Something I’ve realized as we’ve started planning the wedding is that as accepting as our friends and family are about two ladies getting married, it’s just not that popular in the larger wedding industrial complex. I mean, duh. I know that, you know that. We all are painfully aware that the struggle for marriage equality continues to be a tough fight, even though attitudes in the public are shifting towards equality (thanks, NY!). However, I was naively unprepared for facing the fact, over and over again, that what Anne and I are doing is so revolutionary! My revelation (and later revolution) started online, as they often do. While I had of course turned to So You’re Engayged (way before our actual engagement) and other awesome wed-sites like A Practical Wedding, (who just did an awesome LGBTQ series featuring some familiar SYE voices, and who will be doing some more marriage equality stuff on the horizon) I also wanted some organizational tools to help me figure out “How to have a (gay) wedding.”
I started my internet-based wedding planning at the mothership, TheKnot.com. I went there because it seemed the thing to do, and because I had heard they featured gay weddings. I signed up for an account and only two days after getting engaged I was apparently way behind – I had like 197 overdue items on my Knot checklist! I had sort of hoped for the best when we got to sign up as “bride” and “bride” on the login page. But the equality ended there, save for a quick mention on the not-updated-very-often Real Gay Weddings page. Instead, I had to go through my super-over-due checklist and manually delete all the “groom” stuff, even though I never signed up for a groom! I found more of the same on similar sites, and concluded they all really just want to make a buck. Whether it be on one bride and one groom or two of each, they wanted to sell me the dream of the perfect wedding – the perfect bride(s), the perfect groom(s), and the perfectly monogrammed napkins. It wasn’t for me, in so many ways.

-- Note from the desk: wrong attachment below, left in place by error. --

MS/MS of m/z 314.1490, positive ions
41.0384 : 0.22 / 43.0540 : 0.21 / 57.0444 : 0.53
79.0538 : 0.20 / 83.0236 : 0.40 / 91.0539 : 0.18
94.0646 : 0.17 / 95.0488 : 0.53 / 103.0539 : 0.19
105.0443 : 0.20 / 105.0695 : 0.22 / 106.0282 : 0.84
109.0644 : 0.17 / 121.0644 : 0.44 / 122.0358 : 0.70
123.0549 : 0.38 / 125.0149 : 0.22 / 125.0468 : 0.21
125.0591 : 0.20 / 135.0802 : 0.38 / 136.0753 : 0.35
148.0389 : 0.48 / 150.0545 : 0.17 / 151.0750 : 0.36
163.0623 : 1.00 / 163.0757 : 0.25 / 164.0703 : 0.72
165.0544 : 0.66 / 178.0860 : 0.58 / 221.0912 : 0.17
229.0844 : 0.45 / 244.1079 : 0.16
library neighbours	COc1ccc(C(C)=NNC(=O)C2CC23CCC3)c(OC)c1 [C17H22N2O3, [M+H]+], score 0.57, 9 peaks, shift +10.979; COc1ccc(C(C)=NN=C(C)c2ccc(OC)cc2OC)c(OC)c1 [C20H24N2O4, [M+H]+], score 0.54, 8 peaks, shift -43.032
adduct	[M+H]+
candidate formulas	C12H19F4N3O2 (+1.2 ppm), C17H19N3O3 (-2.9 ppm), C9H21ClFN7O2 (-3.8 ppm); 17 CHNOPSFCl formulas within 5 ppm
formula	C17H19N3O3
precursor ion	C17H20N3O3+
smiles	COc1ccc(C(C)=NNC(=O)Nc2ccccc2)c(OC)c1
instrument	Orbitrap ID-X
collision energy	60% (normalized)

I was disheartened at having to put in the extra effort, but was still basking in the glow of love and support from our friends and family so I plodded on. I started talking with vendors by phone and email, I found myself using gender-neutral language, saying partner and we and all that ambiguous stuff. I don’t know what I was trying to do, trick them? So that on the wedding day I could be like “Surprise! We’re both chicks!” I spoke with a coordinator at one site, who congratulated me on finding Mr. Right. I was met with a few extra beats of silence at another when I asked if they’d done same sex weddings before (the answer was unsurprisingly No). And at David’s Bridal, when asked for my groom’s name and whether we’d be looking at tuxes, I responded actually it’s two brides and no thank you on the tuxes and the salesgirl froze and then nervously turned to her manager (I still get calls and postcards from the Men’s Warehouse via David’s asking if my husband has picked out a suit yet. First of all, it’s not a husband until you’re married. And second of all, I don’t want a husband or a suit!). I realized I had to step up my game.